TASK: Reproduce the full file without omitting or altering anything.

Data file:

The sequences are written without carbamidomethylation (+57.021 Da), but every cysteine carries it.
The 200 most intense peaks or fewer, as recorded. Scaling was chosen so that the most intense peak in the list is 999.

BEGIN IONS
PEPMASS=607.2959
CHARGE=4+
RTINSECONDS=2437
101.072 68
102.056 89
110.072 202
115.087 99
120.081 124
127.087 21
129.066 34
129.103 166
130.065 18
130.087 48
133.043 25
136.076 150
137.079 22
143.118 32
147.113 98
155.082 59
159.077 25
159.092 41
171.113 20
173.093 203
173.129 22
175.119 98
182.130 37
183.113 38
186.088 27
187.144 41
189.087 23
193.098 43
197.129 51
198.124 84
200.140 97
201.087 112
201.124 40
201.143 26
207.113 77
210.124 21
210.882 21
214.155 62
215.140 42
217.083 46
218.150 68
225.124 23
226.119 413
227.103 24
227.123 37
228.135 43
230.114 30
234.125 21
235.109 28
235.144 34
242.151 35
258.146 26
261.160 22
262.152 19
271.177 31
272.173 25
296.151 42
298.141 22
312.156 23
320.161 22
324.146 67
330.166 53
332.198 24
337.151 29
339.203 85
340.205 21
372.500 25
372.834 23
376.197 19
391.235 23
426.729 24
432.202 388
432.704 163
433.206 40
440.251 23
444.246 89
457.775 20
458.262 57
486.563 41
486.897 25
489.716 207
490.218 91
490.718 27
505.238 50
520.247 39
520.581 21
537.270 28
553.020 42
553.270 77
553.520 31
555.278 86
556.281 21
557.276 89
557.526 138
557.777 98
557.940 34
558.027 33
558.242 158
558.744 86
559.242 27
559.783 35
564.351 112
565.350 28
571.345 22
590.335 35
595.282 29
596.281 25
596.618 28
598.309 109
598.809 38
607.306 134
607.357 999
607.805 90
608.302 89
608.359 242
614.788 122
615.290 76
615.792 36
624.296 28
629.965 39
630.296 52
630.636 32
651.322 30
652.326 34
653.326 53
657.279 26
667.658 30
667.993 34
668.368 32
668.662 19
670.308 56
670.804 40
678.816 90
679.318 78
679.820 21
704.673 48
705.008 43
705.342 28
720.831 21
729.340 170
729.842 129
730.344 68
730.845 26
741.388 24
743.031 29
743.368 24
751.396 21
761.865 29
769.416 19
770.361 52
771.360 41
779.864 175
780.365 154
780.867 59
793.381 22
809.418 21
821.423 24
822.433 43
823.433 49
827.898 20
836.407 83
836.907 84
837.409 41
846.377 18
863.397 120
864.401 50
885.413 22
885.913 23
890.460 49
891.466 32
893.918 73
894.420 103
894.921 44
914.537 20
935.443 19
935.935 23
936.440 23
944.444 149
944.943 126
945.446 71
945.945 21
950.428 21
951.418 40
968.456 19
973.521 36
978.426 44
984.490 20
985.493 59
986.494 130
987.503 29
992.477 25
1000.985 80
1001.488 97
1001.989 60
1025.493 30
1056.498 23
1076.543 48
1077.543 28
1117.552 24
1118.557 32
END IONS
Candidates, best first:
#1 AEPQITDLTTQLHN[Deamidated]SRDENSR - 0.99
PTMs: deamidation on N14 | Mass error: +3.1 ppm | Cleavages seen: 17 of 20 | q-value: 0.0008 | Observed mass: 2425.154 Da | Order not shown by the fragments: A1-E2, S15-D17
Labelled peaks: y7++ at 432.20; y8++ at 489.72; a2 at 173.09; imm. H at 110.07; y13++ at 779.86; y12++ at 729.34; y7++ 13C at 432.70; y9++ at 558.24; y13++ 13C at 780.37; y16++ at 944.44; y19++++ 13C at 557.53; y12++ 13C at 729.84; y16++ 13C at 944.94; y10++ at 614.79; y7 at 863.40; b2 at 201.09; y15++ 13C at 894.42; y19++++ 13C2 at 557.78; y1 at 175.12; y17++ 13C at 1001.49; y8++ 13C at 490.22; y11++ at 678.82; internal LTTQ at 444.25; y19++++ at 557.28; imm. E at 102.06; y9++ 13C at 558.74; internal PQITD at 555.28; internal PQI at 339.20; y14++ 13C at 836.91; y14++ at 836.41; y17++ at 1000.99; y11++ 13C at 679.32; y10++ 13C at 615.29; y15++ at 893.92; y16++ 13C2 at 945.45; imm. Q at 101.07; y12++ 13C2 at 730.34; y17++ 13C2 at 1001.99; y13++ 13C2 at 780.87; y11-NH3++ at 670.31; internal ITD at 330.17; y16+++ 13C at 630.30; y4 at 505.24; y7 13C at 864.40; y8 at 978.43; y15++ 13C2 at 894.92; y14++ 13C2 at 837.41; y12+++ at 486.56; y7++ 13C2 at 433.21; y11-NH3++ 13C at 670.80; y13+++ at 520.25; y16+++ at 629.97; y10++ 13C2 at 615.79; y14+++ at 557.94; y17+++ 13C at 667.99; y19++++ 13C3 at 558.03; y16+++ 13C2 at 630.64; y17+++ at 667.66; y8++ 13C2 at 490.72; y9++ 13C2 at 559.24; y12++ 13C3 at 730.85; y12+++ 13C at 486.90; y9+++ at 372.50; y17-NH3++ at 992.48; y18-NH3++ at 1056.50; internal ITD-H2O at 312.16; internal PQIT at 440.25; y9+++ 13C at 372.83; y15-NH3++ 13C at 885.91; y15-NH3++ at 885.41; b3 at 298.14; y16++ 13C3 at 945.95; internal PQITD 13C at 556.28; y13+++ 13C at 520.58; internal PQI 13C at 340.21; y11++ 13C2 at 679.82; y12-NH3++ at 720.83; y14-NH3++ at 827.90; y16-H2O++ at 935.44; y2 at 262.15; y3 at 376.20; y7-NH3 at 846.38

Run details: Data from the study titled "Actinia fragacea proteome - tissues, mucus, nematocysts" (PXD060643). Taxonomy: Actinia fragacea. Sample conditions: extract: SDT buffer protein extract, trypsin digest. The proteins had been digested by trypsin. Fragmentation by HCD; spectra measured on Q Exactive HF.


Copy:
The sequences are written without carbamidomethylation (+57.021 Da), but every cysteine carries it.
The 200 most intense peaks or fewer, as recorded. Scaling was chosen so that the most intense peak in the list is 999.

BEGIN IONS
PEPMASS=607.2959
CHARGE=4+
RTINSECONDS=2437
101.072 68
102.056 89
110.072 202
115.087 99
120.081 124
127.087 21
129.066 34
129.103 166
130.065 18
130.087 48
133.043 25
136.076 150
137.079 22
143.118 32
147.113 98
155.082 59
159.077 25
159.092 41
171.113 20
173.093 203
173.129 22
175.119 98
182.130 37
183.113 38
186.088 27
187.144 41
189.087 23
193.098 43
197.129 51
198.124 84
200.140 97
201.087 112
201.124 40
201.143 26
207.113 77
210.124 21
210.882 21
214.155 62
215.140 42
217.083 46
218.150 68
225.124 23
226.119 413
227.103 24
227.123 37
228.135 43
230.114 30
234.125 21
235.109 28
235.144 34
242.151 35
258.146 26
261.160 22
262.152 19
271.177 31
272.173 25
296.151 42
298.141 22
312.156 23
320.161 22
324.146 67
330.166 53
332.198 24
337.151 29
339.203 85
340.205 21
372.500 25
372.834 23
376.197 19
391.235 23
426.729 24
432.202 388
432.704 163
433.206 40
440.251 23
444.246 89
457.775 20
458.262 57
486.563 41
486.897 25
489.716 207
490.218 91
490.718 27
505.238 50
520.247 39
520.581 21
537.270 28
553.020 42
553.270 77
553.520 31
555.278 86
556.281 21
557.276 89
557.526 138
557.777 98
557.940 34
558.027 33
558.242 158
558.744 86
559.242 27
559.783 35
564.351 112
565.350 28
571.345 22
590.335 35
595.282 29
596.281 25
596.618 28
598.309 109
598.809 38
607.306 134
607.357 999
607.805 90
608.302 89
608.359 242
614.788 122
615.290 76
615.792 36
624.296 28
629.965 39
630.296 52
630.636 32
651.322 30
652.326 34
653.326 53
657.279 26
667.658 30
667.993 34
668.368 32
668.662 19
670.308 56
670.804 40
678.816 90
679.318 78
679.820 21
704.673 48
705.008 43
705.342 28
720.831 21
729.340 170
729.842 129
730.344 68
730.845 26
741.388 24
743.031 29
743.368 24
751.396 21
761.865 29
769.416 19
770.361 52
771.360 41
779.864 175
780.365 154
780.867 59
793.381 22
809.418 21
821.423 24
822.433 43
823.433 49
827.898 20
836.407 83
836.907 84
837.409 41
846.377 18
863.397 120
864.401 50
885.413 22
885.913 23
890.460 49
891.466 32
893.918 73
894.420 103
894.921 44
914.537 20
935.443 19
935.935 23
936.440 23
944.444 149
944.943 126
945.446 71
945.945 21
950.428 21
951.418 40
968.456 19
973.521 36
978.426 44
984.490 20
985.493 59
986.494 130
987.503 29
992.477 25
1000.985 80
1001.488 97
1001.989 60
1025.493 30
1056.498 23
1076.543 48
1077.543 28
1117.552 24
1118.557 32
END IONS
Candidates, best first:
#1 AEPQITDLTTQLHN[Deamidated]SRDENSR - 0.99
PTMs: deamidation on N14 | Mass error: +3.1 ppm | Cleavages seen: 17 of 20 | q-value: 0.0008 | Observed mass: 2425.154 Da | Order not shown by the fragments: A1-E2, S15-D17
Labelled peaks: y7++ at 432.20; y8++ at 489.72; a2 at 173.09; imm. H at 110.07; y13++ at 779.86; y12++ at 729.34; y7++ 13C at 432.70; y9++ at 558.24; y13++ 13C at 780.37; y16++ at 944.44; y19++++ 13C at 557.53; y12++ 13C at 729.84; y16++ 13C at 944.94; y10++ at 614.79; y7 at 863.40; b2 at 201.09; y15++ 13C at 894.42; y19++++ 13C2 at 557.78; y1 at 175.12; y17++ 13C at 1001.49; y8++ 13C at 490.22; y11++ at 678.82; internal LTTQ at 444.25; y19++++ at 557.28; imm. E at 102.06; y9++ 13C at 558.74; internal PQITD at 555.28; internal PQI at 339.20; y14++ 13C at 836.91; y14++ at 836.41; y17++ at 1000.99; y11++ 13C at 679.32; y10++ 13C at 615.29; y15++ at 893.92; y16++ 13C2 at 945.45; imm. Q at 101.07; y12++ 13C2 at 730.34; y17++ 13C2 at 1001.99; y13++ 13C2 at 780.87; y11-NH3++ at 670.31; internal ITD at 330.17; y16+++ 13C at 630.30; y4 at 505.24; y7 13C at 864.40; y8 at 978.43; y15++ 13C2 at 894.92; y14++ 13C2 at 837.41; y12+++ at 486.56; y7++ 13C2 at 433.21; y11-NH3++ 13C at 670.80; y13+++ at 520.25; y16+++ at 629.97; y10++ 13C2 at 615.79; y14+++ at 557.94; y17+++ 13C at 667.99; y19++++ 13C3 at 558.03; y16+++ 13C2 at 630.64; y17+++ at 667.66; y8++ 13C2 at 490.72; y9++ 13C2 at 559.24; y12++ 13C3 at 730.85; y12+++ 13C at 486.90; y9+++ at 372.50; y17-NH3++ at 992.48; y18-NH3++ at 1056.50; internal ITD-H2O at 312.16; internal PQIT at 440.25; y9+++ 13C at 372.83; y15-NH3++ 13C at 885.91; y15-NH3++ at 885.41; b3 at 298.14; y16++ 13C3 at 945.95; internal PQITD 13C at 556.28; y13+++ 13C at 520.58; internal PQI 13C at 340.21; y11++ 13C2 at 679.82; y12-NH3++ at 720.83; y14-NH3++ at 827.90; y16-H2O++ at 935.44; y2 at 262.15; y3 at 376.20; y7-NH3 at 846.38

Run details: Data from the study titled "Actinia fragacea proteome - tissues, mucus, nematocysts" (PXD060643). Taxonomy: Actinia fragacea. Sample conditions: extract: SDT buffer protein extract, trypsin digest. The proteins had been digested by trypsin. Fragmentation by HCD; spectra measured on Q Exactive HF.